Long before weekend warriors began to hunt lonely graveyards and haunted homes by night, sporting the titles of “ghost hunters” and “paranormal investigators,” and even before there were the parapsychologists of yesteryear hunting ESP and PK in the laboratory, there were the spiritualists. Especially toward the end of the nineteenth century, it was a popular pastime for those interesting in interacting with the neither realm to utilize “spiritual sciences” as medium for contacting the dead.
Today, the methods employed by the spiritualist of yesteryear–namely involving such archaic practices as table tipping, pendulum swinging, automatic writing, Ouija boards and planchette or pointing devices–have largely been cast to the wayside as tools to be utilized in reaching that proverbvial other side. The modern paranormal researcher likely would find these sorts of approaches highly insufficient for use in gathering real data about a presumed haunting today, with the possible exception of psychic mediums who might feel such techniques would “enhance” aspects of their perception. But is it really the case that spiritualist practices of this sort should be thrown to the wayside, having no merit for use today?
Some time ago, I had written an essay on parapsychology and ghost research for an anthology released by New Page Books in their “Exposed, Uncovered, and Declassified” series, titled Ghosts, Spirits, and Hauntings: Am I Being Haunted? My essay, “Psychic Gift or Psychotic Nightmare? The Biology of the Supernatural,” dealt with some of the connections between presumed hauntings and ghostly manifestations, paired with knowledge of the pharmacology of certain substances with hallucinogenic properties; this was an area, of course, which I studied far more in-depth in an earlier book called Magic, Mysticism and the Molecule. However, in this same collection of essays on the science and study of paranormal phenomenon, another essay, written by veteran ghost researcher Andrew Nichols, had managed to capture my attention, titled “Haunted Houses: Theaters of the Mind.” In it, Nichols seemed to summarize my own attitudes toward more conventional modern approaches to ghost hunting:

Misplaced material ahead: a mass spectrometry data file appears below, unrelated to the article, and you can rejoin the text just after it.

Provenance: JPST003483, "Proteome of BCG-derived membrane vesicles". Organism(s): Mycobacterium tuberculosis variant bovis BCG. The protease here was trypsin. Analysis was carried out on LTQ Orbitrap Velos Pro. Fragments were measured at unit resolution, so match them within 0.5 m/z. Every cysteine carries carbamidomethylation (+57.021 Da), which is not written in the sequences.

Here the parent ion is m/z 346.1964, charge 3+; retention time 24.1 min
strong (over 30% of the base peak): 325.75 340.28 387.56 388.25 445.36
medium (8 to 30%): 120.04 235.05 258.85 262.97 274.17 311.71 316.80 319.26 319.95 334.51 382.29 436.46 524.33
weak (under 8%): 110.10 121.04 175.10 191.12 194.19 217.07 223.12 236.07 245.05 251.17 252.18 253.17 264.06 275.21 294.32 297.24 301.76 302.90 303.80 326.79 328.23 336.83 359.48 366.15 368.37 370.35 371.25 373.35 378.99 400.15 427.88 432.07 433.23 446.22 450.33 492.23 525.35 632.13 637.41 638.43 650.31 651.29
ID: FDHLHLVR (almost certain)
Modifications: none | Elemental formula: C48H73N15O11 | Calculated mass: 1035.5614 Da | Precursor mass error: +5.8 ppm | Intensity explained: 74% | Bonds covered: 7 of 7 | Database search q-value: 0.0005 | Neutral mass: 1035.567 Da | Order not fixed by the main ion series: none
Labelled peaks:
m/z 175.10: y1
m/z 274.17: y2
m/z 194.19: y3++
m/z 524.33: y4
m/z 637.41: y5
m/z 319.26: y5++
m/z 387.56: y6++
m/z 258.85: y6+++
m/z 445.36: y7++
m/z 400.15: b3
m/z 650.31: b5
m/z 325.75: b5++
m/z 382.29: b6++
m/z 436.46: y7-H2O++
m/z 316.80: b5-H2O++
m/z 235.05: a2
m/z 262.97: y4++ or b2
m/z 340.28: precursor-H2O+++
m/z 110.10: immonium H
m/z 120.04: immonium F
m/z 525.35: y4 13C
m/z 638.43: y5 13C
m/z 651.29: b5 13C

For too long, most paranormal investigators… have concentrated on the technological approach to haunting investigations, focusing on the use of various pieces and types of recording equipment with, frankly, very limited results. What has often been overlooked in the past has been the psychological aspect of hauntings, and that is because the haunted house still remains the domain of the amateur investigator, while most professional parapsychologists are more concerned with repeatable [psychokinesis] and ESP experiments in their laboratories and academic settings. This is unfortunate because with a cooperative effort, we have a greater chance of reaching a better understanding of hauntings. The amateur ghost hunters also do not seem to be coming up with the goods, tending instead to stick with the same old concept of spirits.
Interestingly, in his probing of the psychological nature underlying a variety of ghostly circumstances encountered over the years, Nichols has employed what are, essentially, spiritualist practices along the lines of the classic seance, where the more arcane aspects of nineteenth century spiritualism are employed. These are less often utilized with the actual intention of “manifesting” a ghost, however; in what Nichols calls “psi sessions,” he employs seance-like circumstances in conjunction with aspects of hypnotherapy and modern psychology in an effort to create subtle suggestions to the “victims” of a haunting, who are participants in the session. In this way, Nichols has found that while the underlying phenomenon may indeed be a real manifestation of something non-corporeal, he nonetheless feels it often seems to use the human psyche as its medium for exchange with the physical world. By taking the psychological elements at play into further consideration, Nichols claims to have managed to successfully “un-haunt” various homes and locales over the years.
To say that a ghostly manifestation could exist in some sense, but required the use of physical bodies and the human psyche in the environment to manifest aspects of its presence, would not detract from the notion that our classical concept of a “ghost” (or something similar to it) could actually exist… and in all likelihood, they do. I would argue, however, that the traditional model we have long applied to the study of paranormal manifestations along these lines is incomplete, and that rather than looking as the element of human psychology as a means by which we can “debunk” claims of the paranormal, instead we might seek to better understand certain aspects of the mystery in more complete way through their incorporation.